NOTE: This text has been updated to reflect changes in the proposed FSMA rules as of October 2014.
The Food Safety Modernization Act (FSMA) requires the Food and Drug Administration (FDA) to develop regulations for “Hazard Analysis and Risk-based Preventive Controls” (HARPC) requirements at food facilities. These requirements include a hazard analysis and the implementation and monitoring of preventive controls to ensure that hazards are addressed. These HARPC requirements must be written and documented in a food safety plan at a facility. The HARPC requirements make up the bulk of the new requirements that facilities must comply with in the Preventive Controls Rule. The HARPC requirements are based on and are similar to a “HACCP” – Hazard Analysis and Critical Control Points – approach, but there are differences.
To figure out whether you operate a facility that must comply with HARPC requirements and develop and implement a food safety plan, visit NSAC’s “Do I Operate a Farm or a Facility?” issue page. Facilities, including facilities on farm, must register as facilities with FDA, and are subject to the Preventive Controls Rule. Some facilities may be eligible for modified requirements to the HARPC requirements described below, and on-farm processors may be exempt from the HARPC requirements under certain circumstances.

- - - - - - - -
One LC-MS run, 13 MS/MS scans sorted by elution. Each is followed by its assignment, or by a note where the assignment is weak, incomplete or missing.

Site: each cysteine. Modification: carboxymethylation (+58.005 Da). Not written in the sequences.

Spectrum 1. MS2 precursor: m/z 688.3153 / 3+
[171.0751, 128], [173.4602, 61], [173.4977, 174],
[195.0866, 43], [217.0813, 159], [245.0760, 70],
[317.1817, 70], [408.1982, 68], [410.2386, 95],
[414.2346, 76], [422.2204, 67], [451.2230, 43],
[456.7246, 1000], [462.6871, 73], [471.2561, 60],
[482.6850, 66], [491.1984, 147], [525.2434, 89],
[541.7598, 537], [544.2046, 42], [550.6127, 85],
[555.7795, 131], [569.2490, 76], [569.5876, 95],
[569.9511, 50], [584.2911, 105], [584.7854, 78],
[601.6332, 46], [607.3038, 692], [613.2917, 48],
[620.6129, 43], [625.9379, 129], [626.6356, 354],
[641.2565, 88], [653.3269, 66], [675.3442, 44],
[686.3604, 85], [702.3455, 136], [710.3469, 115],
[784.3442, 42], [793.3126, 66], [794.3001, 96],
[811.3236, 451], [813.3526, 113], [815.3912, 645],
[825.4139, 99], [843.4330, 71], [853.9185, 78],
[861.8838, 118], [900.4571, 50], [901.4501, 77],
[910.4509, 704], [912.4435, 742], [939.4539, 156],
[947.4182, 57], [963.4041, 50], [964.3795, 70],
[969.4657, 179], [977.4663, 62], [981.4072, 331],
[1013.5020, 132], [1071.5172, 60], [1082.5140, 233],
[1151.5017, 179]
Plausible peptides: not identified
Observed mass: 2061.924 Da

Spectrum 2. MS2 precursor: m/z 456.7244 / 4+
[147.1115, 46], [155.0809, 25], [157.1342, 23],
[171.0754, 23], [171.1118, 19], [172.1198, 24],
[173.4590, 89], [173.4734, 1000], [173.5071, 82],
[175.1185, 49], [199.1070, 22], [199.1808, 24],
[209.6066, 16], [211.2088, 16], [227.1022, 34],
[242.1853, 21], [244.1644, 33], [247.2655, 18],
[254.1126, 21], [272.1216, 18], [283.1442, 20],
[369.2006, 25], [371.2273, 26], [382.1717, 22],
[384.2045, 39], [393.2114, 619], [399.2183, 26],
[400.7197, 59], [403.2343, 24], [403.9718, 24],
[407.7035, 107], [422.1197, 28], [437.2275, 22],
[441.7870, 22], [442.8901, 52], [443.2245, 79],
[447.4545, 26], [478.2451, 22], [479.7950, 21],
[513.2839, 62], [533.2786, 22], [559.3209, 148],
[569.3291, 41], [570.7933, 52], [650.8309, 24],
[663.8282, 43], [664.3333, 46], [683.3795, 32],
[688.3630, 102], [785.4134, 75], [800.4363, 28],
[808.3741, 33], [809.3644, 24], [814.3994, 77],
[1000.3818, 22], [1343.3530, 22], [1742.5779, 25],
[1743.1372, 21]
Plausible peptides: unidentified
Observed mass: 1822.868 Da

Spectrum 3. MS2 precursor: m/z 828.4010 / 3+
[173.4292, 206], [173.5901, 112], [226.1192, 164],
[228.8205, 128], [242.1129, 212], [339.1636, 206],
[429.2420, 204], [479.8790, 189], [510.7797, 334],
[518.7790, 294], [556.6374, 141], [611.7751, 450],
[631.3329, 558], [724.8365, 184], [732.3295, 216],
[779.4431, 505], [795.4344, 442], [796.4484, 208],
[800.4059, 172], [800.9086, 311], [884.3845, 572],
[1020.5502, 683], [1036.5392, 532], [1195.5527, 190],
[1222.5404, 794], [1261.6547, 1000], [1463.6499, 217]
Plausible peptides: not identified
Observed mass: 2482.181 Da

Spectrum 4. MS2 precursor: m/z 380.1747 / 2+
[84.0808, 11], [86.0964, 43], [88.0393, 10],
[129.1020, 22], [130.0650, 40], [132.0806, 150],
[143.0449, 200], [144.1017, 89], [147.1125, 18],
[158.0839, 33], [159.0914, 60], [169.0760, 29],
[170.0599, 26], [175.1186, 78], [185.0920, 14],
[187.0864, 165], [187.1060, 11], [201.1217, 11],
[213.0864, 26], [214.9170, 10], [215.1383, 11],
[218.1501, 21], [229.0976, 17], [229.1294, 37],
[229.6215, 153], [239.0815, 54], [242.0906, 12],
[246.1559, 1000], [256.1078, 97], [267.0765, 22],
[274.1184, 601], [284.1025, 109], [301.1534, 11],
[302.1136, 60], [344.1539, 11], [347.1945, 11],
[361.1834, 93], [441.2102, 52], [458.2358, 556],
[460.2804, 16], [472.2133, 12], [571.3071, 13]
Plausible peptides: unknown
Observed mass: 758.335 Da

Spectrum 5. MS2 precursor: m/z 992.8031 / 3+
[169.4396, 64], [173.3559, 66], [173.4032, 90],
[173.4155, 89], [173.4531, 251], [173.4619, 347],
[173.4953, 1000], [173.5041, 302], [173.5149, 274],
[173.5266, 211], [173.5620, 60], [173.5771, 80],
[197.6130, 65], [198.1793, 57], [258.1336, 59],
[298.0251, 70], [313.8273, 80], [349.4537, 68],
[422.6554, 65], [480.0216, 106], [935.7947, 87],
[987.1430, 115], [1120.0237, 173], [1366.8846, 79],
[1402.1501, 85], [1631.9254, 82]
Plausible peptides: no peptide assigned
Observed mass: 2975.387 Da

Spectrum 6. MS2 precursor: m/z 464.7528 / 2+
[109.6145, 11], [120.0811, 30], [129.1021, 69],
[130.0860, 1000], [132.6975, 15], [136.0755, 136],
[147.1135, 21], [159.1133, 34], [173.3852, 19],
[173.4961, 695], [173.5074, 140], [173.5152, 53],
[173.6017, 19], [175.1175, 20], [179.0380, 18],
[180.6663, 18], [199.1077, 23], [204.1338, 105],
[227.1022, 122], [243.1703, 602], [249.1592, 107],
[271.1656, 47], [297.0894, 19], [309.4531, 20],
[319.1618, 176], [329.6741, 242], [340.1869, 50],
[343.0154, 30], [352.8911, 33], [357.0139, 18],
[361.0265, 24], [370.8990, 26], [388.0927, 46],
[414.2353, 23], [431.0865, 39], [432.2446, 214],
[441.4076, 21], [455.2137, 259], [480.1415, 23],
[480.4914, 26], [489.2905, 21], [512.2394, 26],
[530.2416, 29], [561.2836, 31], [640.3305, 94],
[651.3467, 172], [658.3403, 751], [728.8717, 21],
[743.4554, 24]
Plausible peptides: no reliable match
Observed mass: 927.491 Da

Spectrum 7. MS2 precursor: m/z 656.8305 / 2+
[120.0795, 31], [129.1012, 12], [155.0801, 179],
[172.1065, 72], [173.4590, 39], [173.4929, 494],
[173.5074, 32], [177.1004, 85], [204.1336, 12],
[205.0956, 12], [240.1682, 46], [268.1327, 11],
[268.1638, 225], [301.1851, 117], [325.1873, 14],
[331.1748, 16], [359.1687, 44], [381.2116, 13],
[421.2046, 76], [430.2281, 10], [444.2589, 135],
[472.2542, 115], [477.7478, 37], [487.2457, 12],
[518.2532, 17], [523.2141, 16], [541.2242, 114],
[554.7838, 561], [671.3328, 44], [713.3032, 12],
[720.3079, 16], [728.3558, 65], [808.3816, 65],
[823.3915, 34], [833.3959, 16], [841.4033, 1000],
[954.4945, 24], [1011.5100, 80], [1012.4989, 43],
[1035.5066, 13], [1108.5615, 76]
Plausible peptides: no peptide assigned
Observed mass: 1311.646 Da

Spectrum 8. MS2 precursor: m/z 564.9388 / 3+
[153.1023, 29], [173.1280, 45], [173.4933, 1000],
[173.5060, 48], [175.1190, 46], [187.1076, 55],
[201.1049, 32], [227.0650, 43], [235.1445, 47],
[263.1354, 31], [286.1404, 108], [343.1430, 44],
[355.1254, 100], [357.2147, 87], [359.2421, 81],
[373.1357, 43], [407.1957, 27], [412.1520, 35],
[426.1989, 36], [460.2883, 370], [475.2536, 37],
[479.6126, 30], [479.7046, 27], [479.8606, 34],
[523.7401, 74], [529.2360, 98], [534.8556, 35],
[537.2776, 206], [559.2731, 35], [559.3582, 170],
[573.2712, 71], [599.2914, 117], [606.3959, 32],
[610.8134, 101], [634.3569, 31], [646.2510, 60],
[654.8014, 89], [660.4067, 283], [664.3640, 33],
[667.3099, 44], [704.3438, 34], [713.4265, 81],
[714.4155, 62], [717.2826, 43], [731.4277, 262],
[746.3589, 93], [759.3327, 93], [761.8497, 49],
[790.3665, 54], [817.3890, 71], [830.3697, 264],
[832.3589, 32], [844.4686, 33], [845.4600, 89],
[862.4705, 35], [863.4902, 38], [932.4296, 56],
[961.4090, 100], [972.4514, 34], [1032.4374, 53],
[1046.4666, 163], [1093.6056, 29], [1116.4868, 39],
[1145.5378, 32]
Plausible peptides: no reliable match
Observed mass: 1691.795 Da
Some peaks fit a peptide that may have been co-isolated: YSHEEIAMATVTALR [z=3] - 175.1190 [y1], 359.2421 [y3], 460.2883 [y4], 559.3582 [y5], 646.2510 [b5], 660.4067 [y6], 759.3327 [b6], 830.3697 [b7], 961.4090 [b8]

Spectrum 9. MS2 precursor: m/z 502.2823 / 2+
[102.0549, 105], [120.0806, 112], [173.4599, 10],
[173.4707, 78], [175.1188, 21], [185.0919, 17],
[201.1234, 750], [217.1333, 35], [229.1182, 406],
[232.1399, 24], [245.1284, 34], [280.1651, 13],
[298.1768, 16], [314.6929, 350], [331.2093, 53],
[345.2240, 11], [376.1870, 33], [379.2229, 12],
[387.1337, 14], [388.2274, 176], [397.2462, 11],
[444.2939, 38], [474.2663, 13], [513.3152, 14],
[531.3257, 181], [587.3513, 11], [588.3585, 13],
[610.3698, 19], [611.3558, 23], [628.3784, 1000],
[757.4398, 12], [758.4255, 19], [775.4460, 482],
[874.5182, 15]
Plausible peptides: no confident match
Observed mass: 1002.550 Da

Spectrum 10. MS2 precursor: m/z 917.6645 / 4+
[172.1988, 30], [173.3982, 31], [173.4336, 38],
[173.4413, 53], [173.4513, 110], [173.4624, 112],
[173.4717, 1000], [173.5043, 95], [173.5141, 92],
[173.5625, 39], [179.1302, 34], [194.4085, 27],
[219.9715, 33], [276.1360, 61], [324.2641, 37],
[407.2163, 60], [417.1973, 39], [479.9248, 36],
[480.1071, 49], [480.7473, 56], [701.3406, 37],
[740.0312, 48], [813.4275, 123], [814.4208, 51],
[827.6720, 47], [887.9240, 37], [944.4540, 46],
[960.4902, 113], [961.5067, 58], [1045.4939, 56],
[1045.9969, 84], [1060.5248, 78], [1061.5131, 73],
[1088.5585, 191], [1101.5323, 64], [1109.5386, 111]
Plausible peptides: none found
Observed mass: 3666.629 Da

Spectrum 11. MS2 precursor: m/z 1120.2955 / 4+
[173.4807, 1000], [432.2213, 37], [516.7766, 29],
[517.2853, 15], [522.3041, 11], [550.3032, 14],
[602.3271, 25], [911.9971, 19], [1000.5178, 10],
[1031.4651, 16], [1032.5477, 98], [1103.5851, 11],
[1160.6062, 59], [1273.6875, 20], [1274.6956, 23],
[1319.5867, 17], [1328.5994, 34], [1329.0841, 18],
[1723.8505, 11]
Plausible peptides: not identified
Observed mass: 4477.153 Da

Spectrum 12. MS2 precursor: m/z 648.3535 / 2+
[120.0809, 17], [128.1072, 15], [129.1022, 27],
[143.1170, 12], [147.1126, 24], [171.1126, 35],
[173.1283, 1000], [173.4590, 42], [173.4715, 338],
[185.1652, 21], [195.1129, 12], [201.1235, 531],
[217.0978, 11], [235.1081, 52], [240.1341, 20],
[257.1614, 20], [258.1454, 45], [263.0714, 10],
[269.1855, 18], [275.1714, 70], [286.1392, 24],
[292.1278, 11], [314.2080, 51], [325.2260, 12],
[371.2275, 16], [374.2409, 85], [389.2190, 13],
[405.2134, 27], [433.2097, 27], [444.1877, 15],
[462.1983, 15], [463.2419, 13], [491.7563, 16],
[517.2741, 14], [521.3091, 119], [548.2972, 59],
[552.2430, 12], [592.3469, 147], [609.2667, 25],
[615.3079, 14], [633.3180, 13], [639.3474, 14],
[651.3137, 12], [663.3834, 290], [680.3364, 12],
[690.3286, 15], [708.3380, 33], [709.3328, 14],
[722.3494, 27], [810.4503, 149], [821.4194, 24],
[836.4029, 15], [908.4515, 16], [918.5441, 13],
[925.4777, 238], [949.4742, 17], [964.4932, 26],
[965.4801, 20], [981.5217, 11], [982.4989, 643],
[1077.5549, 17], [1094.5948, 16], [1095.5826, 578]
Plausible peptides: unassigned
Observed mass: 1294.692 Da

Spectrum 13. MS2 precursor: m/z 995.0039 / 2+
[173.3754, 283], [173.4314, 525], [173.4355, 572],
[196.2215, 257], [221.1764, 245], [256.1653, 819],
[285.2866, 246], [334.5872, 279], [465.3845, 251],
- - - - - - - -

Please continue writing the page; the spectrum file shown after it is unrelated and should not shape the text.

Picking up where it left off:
The proposed HARPC requirements require the owner, operator, or agent in charge of a facility to prepare and implement a written food safety plan. The food safety plan must include:
A “qualified individual” – someone who has successfully completed relevant training recognized by FDA or has enough job experience to develop and apply a food safety system – must prepare or oversee the preparation of the food safety plan. For big companies, these will be in-house employees, but for most small businesses, including farms, this will likely require paying a consultant or attending a training course.
The food safety plan must include a written hazard analysis that identifies and evaluates known or reasonably foreseeable hazards for each type of food manufactured, processed, packed, or held at the facility. The hazard identification must consider biological, chemical, physical, and radiological hazards that may occur naturally or be unintentionally introduced. The hazard evaluation must determine whether hazards are reasonably likely to occur.